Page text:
DATE : 11TH OF DECEMBER 2020
The Movie Culture’s newest Interview is with 2 times Oscar Winning Cinematographer Chris Menges who talks about working on Waiting for the Barbarians starring Mark Rylance, Robert Pattinson and Johnny Depp.
Chris Menges has received his first BAFTA nomination for the Bill Forsyth film Local Hero and only a year later won his first Academy Award for the film The Killing Fields about the genocide in Cambodia.
He continued his work with Helmer Roland Joffe and he won his second Oscar in 1986 with the historical drama The Mission. He also shot a television play titled “Made in Britain”, starring Tim Roth in 1983.
Greetings Mr. Menges, we The Movie Culture are thrilled to have you. We certainly hope that during times like these you and your family are doing well.
Q. To start this interview we have to ask you about Waiting for the Barbarians, do tell us about how you first got involved with it and your experience has been on the movie?
Chris Menges: I first read Coetzee’s novel “Waiting for the Barbarians” in the mid 80s and was immediately struck by the power of the story it told. It is a searing inditement of oppression of indigenous people. In the year 2004 Michael Fitzgerald sent me a copy of the screenplay written by Coetzee for “Waiting for the Barbarians”. Many year later, in 2017, when the finances were in place. Michael and Ciro Guerra asked me to be the cinematographer. I have a good working relationship with Michael having been the cinematographer on ”The Pledge” directed by Sean Penn and I worked for Michael on Tommy Lee Jones’s movie “The Three Burials”. Great screenplays energize your imagination : but this was also a powerful film about the elusive terror of Kafka. Michael with Ciro and designer Crispin Sallis spent a considerable time searching for the ideal location – a remote fort on the edge of a large empire with indigenous people living in the mountains beyond. After a long search they found the ideal location; a fortified house and village south of Marrakech close to working the towering Atlas Mountains in Morocco.
Q. The Filmography you have is something so distinguish which brings only one thing to forefront how diverse your range is, how do you approach a film’s look and what was your approach on Waiting for the Barbarians?
Chris Menges: I would answer your question this way: I think that it is from the first reading of a book or screenplay that many ideas flood into my brain. I was trained first as a documentary cinematographer. In many ways it was the discipline of shooting documentaries that informed me. It was here that I learnt about light, composition and working with a handheld camera . The spontaneity of catching the moment and importantly catching sounds; for the words are half the story. Documentaries are great teachers and what informed me for the “Barbarian” movie was my experience of shooting the 1964 documentary “Raid into Tibet”. Living and working with the brave Khambas soldiers in their fight for freedom from Chinese rule. Surrounded by towering mountains, we crossed into Tibet at 20,000 feet. That informed my Shooting style.
Q. Your last movie was Extremely Loud and Incredibly Close which released back in 2011 and after a hiatus of 8 years you are finally back to Cinematography. What about Waiting for the Barbarians made you tick?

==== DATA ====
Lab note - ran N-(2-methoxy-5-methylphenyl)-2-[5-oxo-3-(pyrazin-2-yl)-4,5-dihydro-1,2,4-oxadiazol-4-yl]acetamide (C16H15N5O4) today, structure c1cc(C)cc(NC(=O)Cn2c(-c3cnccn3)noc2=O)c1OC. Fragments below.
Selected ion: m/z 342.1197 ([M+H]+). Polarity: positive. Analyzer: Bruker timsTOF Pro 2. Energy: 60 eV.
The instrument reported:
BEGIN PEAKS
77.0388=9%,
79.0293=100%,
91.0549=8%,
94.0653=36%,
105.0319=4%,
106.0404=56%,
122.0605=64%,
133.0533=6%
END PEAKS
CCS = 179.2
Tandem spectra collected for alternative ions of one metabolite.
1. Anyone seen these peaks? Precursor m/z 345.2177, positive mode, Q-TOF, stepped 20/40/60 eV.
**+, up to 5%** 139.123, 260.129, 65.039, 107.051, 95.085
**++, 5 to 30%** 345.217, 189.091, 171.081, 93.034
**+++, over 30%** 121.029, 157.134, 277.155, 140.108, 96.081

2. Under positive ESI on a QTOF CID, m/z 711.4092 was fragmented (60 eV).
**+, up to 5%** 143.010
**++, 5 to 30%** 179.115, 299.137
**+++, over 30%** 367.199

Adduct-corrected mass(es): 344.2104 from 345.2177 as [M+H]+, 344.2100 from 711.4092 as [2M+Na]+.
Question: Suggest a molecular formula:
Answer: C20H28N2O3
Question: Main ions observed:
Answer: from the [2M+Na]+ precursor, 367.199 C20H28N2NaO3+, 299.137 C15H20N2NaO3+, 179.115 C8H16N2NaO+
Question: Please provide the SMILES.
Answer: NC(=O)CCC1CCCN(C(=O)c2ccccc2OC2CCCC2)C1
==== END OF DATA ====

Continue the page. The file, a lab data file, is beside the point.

Chris Menges: In the eight year hiatus after ”Extremely Loud”. The truth was lack of opportunity to shoot so I turned to reading, writing a book, and being alive in the hills of Wales.
Q. You have talked about going Digital with Extremely Loud and Incredibly Close. How important is it to embrace a new age of filmmaking?
Chris Menges: I enjoy working with the Alexa camera. Its ability in colour, contrast, higher Asa rate and importantly the length of recording time.. These are all big pluses in the life of a director and cinematographer.
Q. Waiting for Barbarians is a historical drama shot majority in Desert. Is there a specific set piece in the film which was not a pleasant task on that particular hot day at work?
Chris Menges: I was never more happy than working in the Sahara desert surrounded by Moroccans and our crew. I love the abstract quality of the landscape; the contrast; the colours of yellow , gold, reds, the abstractions of drifting sand, the white snow of the towering Atlas Mountains high above and beyond the blue so blue of the sky, and below the sand blast of high contrast. Magic.
Q. If we may, we wanted to Segway into Fan Service by asking; how has it been working with Stars such as Mark Rylance ?
Chris Menges: Mark Rylance is a superb actor; his incomprehension of what he encounters upon meeting Col Jolls, his attempt to bring sense to madness. Over which he has no control, his innocent act of merry bringing about his own punishment. Never does he perform to the audience, his despair, anguish and humanity pent up, hidden inside his body and expressed in his face until the final confrontation with Joll. Take for instance scene 96 when the Magistrate hands “The Girl” back to her indigenous people “Well tell them what you like. Only, now that I have kept my promise to you, let me tell you what I want, from my heart, is for you to return to the town with me. Of your own choice. I want you to come back me.”It’s a joy; for its great acting, a special story, a film to cherish. It lives.
With this I would like to wrap up with the interview questions. The Movie Culture would indeed like to thank Mr. Menges for agreeing to this wonderful interview.
The Movie Culture Synopsis
It was a fun thing to speak to an Oscar winning cinematographer and get a peak inside to their approach to what seems like a daunting task to many.
As a Cinematographer his appreciation for Mark Rylance’s acting is something that’s admirable and his experience with making Dessert seem more interesting than ‘difficult to shoot’ is the optimism we need!
Waiting for Barbarians is gearing up for it’s PVOD release soon.